IN HIS 1997 MEMOIR, “Boyhood,”South African-born Nobel laureate J.M. Coetzee recalled the desperate passion with which he devoured books as a child. “He knows that if he wants to be a great man he ought to be reading serious books,” Coetzee wrote. “He promises himself he will soon begin serious reading; but for the present all he wants are stories.”
The younger Coetzee had no reason to fret these early habits. In three decades of publishing, the older Coetzee has established himself as a great writer – twice winner of the Booker – as well as a serious reader. “The New York Review of Books” often airdrops him into the oeuvre of European writers such asRobert Musil, Franz Kafka or Paul Celan as if he were some sort of secret critical commando.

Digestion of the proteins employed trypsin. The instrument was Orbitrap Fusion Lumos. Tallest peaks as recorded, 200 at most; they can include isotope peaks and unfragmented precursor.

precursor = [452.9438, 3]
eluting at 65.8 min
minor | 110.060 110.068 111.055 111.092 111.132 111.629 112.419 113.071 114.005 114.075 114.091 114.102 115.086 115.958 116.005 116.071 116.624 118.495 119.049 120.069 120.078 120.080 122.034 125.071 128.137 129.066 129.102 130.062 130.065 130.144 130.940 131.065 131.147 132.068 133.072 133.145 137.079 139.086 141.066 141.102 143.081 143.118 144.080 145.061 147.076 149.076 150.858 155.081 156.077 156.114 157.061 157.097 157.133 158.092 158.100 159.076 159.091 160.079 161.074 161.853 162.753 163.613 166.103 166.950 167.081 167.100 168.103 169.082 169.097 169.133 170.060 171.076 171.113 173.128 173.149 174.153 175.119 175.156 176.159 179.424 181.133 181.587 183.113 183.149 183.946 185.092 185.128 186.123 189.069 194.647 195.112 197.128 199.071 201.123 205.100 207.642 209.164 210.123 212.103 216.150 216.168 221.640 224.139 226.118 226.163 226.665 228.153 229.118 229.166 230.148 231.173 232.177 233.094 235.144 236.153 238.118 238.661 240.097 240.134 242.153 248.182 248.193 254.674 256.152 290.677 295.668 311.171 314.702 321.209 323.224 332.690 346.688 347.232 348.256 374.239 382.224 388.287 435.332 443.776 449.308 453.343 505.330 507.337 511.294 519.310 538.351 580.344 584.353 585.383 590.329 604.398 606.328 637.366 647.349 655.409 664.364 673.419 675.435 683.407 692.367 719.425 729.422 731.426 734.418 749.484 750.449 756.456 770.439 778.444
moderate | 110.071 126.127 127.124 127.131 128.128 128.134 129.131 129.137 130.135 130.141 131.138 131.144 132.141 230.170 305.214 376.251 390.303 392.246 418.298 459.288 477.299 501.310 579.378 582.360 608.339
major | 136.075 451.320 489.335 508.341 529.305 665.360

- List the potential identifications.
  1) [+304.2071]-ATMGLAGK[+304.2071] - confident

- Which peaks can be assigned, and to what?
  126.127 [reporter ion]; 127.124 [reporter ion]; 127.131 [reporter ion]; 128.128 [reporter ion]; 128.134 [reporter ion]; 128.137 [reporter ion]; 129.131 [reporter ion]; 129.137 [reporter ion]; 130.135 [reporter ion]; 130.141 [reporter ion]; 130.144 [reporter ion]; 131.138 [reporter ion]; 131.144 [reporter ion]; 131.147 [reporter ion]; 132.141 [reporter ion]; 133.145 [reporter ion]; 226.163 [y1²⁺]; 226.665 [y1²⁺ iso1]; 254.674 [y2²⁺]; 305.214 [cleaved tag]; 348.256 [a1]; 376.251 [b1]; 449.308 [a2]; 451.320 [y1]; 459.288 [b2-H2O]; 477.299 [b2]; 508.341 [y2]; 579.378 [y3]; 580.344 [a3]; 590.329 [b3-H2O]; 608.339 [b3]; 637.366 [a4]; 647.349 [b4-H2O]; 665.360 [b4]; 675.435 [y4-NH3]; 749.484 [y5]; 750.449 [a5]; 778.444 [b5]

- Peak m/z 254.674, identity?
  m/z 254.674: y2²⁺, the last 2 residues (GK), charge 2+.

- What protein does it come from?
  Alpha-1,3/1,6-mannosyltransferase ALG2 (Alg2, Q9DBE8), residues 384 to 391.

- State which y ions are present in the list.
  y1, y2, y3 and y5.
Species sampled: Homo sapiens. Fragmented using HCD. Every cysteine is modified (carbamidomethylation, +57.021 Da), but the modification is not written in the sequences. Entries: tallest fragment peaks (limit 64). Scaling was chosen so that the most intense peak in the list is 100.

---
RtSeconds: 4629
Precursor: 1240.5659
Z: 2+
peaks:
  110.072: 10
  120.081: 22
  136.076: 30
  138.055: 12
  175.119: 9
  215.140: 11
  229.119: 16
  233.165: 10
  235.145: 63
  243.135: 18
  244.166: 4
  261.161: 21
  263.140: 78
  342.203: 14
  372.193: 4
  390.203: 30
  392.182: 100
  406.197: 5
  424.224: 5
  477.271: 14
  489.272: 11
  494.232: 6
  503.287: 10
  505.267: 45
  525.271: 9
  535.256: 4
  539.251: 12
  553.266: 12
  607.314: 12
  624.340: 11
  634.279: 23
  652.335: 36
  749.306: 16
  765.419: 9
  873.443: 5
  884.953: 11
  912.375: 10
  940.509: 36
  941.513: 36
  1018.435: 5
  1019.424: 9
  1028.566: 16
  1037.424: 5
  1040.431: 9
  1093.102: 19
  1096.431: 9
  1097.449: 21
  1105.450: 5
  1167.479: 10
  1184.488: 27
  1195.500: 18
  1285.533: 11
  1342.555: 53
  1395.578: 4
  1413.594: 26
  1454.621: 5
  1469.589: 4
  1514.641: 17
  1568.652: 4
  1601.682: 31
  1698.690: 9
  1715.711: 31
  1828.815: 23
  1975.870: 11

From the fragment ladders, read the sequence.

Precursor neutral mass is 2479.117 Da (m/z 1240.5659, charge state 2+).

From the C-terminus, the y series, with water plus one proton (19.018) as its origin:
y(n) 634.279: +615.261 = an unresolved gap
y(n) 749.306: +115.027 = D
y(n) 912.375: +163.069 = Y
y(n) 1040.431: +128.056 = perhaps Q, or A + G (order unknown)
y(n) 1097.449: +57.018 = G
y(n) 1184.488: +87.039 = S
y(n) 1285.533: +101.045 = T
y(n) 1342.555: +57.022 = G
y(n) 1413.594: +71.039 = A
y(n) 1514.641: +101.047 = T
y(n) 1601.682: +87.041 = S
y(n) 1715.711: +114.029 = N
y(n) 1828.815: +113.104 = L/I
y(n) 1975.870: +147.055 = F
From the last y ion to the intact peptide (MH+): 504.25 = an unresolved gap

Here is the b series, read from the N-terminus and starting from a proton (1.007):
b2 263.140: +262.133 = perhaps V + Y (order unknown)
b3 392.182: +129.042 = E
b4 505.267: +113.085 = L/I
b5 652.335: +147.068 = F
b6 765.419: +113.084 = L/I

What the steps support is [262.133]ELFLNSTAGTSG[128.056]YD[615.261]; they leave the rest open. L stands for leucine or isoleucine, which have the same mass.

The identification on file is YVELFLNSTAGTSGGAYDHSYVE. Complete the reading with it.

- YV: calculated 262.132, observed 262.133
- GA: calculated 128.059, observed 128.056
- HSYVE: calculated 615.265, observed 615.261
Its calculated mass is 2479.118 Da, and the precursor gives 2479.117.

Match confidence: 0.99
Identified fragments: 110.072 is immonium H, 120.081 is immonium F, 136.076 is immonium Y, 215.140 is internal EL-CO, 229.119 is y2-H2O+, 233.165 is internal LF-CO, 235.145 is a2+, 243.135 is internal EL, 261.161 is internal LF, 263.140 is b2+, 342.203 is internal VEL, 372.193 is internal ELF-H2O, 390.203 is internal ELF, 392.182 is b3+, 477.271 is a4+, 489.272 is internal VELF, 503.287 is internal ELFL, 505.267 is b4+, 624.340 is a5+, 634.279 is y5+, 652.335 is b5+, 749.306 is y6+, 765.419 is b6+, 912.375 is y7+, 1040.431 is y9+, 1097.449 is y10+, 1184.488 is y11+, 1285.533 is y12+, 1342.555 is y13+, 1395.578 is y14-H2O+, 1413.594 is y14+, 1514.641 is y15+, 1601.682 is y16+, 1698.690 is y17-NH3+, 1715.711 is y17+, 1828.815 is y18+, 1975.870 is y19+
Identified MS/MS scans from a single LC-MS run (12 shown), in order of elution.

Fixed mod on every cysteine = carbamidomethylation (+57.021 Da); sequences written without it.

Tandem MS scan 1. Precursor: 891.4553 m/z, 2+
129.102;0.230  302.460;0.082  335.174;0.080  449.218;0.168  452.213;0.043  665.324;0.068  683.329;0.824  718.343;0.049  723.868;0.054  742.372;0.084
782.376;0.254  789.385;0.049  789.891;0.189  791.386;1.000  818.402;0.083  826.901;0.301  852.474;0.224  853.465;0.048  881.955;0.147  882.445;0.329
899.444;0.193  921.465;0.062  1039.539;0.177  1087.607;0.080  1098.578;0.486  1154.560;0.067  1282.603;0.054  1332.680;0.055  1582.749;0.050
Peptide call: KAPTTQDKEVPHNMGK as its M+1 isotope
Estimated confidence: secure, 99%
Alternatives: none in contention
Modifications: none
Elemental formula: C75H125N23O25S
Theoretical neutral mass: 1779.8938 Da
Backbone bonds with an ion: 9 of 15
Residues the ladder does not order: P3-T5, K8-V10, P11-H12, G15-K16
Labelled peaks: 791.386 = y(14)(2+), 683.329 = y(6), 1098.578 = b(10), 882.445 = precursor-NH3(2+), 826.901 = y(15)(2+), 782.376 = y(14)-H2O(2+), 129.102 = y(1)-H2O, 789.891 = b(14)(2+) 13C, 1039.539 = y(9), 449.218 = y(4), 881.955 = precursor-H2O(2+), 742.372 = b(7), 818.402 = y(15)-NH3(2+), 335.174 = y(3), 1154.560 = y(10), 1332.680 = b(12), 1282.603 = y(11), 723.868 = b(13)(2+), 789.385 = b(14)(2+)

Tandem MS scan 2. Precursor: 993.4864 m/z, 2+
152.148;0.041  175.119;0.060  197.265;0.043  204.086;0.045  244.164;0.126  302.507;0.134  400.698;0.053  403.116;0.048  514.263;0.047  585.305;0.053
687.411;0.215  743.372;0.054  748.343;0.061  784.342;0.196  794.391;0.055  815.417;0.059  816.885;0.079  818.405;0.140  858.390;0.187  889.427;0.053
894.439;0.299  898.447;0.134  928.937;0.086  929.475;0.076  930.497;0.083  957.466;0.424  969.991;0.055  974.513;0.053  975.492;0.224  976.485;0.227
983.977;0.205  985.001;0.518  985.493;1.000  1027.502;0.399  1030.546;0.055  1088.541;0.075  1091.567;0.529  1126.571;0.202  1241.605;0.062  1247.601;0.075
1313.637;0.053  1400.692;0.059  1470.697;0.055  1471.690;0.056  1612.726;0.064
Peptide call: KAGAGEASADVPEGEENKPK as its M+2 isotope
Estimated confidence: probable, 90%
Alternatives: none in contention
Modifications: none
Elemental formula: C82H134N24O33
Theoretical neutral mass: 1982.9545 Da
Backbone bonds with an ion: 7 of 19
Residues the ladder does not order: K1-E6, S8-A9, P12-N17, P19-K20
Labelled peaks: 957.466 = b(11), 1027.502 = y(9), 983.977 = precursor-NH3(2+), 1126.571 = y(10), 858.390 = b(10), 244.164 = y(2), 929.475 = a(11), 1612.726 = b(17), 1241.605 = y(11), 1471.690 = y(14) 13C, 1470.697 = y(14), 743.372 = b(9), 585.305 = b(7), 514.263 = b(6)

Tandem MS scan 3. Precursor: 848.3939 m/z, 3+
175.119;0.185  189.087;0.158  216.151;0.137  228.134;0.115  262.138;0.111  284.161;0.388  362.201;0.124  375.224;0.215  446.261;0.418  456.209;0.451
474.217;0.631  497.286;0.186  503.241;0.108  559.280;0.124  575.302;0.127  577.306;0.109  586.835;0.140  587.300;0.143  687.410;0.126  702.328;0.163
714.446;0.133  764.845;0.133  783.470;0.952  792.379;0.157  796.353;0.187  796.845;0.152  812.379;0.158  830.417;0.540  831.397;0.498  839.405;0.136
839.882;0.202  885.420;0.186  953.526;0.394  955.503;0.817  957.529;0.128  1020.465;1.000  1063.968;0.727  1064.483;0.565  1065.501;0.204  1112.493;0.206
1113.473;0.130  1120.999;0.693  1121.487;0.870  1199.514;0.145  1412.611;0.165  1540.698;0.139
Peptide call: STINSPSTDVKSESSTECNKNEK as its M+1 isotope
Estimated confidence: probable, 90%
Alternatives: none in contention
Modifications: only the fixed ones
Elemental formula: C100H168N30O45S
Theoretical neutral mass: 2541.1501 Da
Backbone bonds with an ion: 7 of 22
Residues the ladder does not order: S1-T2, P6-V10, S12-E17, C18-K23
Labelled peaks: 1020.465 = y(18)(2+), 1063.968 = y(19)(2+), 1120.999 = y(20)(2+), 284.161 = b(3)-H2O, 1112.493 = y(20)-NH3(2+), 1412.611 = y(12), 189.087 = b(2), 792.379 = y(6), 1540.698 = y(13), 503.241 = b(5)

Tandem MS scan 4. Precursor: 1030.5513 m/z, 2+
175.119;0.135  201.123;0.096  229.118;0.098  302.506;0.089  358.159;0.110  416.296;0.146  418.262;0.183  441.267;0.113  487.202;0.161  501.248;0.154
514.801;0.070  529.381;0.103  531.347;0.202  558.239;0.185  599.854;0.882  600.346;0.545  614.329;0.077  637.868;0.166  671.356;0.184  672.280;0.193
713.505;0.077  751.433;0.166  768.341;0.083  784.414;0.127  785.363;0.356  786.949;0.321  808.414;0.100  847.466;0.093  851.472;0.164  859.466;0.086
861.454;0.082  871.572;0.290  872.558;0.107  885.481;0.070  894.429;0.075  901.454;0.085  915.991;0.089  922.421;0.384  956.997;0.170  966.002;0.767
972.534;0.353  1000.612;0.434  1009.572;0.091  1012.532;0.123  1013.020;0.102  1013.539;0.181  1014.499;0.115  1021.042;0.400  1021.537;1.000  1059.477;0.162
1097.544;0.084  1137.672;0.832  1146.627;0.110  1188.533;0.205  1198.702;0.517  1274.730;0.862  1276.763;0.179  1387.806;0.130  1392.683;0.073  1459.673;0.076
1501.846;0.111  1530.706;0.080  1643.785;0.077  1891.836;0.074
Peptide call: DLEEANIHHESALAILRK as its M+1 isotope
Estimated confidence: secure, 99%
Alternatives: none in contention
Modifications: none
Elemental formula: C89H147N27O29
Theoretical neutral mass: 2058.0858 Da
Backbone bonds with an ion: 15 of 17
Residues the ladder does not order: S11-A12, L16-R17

“Inner Workings,” Coetzee's second such compilation of pieces from the “New York Review,” showcases just how well — and how seriously — he performs this role. Among Coetzee's earliest published works are translations from Dutch and Afrikaans poets, and he has retained a translator's forensic appreciation for the nuances of language, an almost scriptural regard for the primacy – and abiding mystery – of an author's intentions.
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